In the heart of Atlanta, Georgia in Piedmont Park, thousands of music lovers gathered for the annual Music Midtown festival. The beaming sun and cloudless sky made for a beautiful weekend full of laughs with singing and dancing to rad music. The venue featured four stages: Salesforce, Great Southeast Music Hall, Roxy, and Cotton Club. On one end of the park, the Salesforce stage and the Great Southeast Music Hall sat side-by-side while the other two stages neighbored each other across the venue. Thoughtful planning allowed artists to perform without being overpowered by the next stage over.
On Saturday, the midday sun was out to welcome attendees as they entered the festival grounds. One of the great things about this festival is the mix of musical genius ranging from rap/hip hop to indie to pop, and everything in between. Madison Beer helped kick off the weekend at the Roxy stage with fan favorites like “Hurts Like Hell” and “Home With You.” Kevin Garrett’s soulful songs, YOLA’s sweet ballads, and Band of Skulls‘ bluesy rock tracks also got the blood pumping in anticipation for the bigger artists to come.
Lord Huron, known for their song “The Night We Met” played throughout popular teen series 13 Reasons Why, gave a stellar performance at the Salesforce stage. Despite being in the direct 5:30 pm afternoon sun, which likely led to burnt cheeks, Lord Huron’s performance still gave the crowd chills. During “Dead Man’s Hand” they even brought out the harmonica for a solo that echoed over the Piedmont Park hills.
Moving over to the Cotton Club stage, Quinn XCII (said like the number 92) offered a change of pace. The hip hop, reggae, EDM blend had the crowd jumping and dancing with high energy. Saving the best for last, one of his biggest hits “Flare Guns” concluded the set.
The queen of female empowerment, Lizzo, came out next on the Roxy stage beginning with “Cuz I Love You.” The set started with the crowd waving their arms in sync and shining flashlights seemingly brighter than the stage lights themselves. Lizzo proceeded to perform top tracks like “Tempo” that had girls twerking like their lives depended on it; “Good as Hell” that had fans feeling GOOD; and “Truth Hurts” which left fans’ throats sore from serenading each other with the chorus. In between passionate vocals, Lizzo continued to promote positive energy. “Do not let them trivialize this movement – the body positivity, self-love movement. This sh*t is more than a Hallmark card, this is your life” she preached at adoring fans. Lizzo even paid tribute to the late Aretha Franklin belting R-E-S-P-E-C-T which had the crowd in an uproar.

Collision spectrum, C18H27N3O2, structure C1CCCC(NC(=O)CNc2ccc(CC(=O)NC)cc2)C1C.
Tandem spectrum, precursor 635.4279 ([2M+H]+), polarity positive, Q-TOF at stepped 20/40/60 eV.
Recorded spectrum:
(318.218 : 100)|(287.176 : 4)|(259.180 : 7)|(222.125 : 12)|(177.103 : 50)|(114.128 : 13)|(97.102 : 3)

Panic! At The Disco gave an equally thrilling performance back at the Salesforce stage. Emotions were high as fans echoed nearly every lyric singer Brendon Urie belted. There was a nice blend of tracks; from their latest album as well as older classics everyone knows and loves. “Bohemian Rhapsody” was, of course, performed as was another unexpected cover: “The Greatest Show” from The Greatest Showman. Brendon prefaced the latter with “I was thinking the other day, how cool it would be friends with Hugh Jackman.” In the pauses between tracks, it was evident the Panic! At The Disco was feeling nothing but gratitude for being up on that stage. The cameras may have been glitchy but not many were complaining about the freeze-frame of Brendon every so often. Over at the Roxy stage, Cardi B also closed out the day. Between her and Panic! At The Disco, there were enough fireworks that one would mistake it for a Fourth of July celebration.
Attendees were back at noon on Sunday; refreshed and overflowing with excitement for their last day at the festival. The Coathangers, 99 Neighbors, and Hero the Band kicked off those early afternoon time slots. Bad Suns and Shaed followed at the Cotton Club and Salesforce stages respectively. Although Shaed’s set ended 20 minutes early, fans got to hear the radio hit “Trampoline.” They also covered a snippet of Hozier’s “Take Me To Church.”
While Local Natives took the Roxy stage, Walk the Moon performed on the Salesforce stage. The crowd definitely shut up and danced for Walk the Moon’s upbeat and energetic set. In addition to playing their top track “Shut Up and Dance,” they also played “One Foot,” another fan-favorite. They finished out their set with their first single “Anna Sun” which kickstarted their career in 2012–an intentional irony?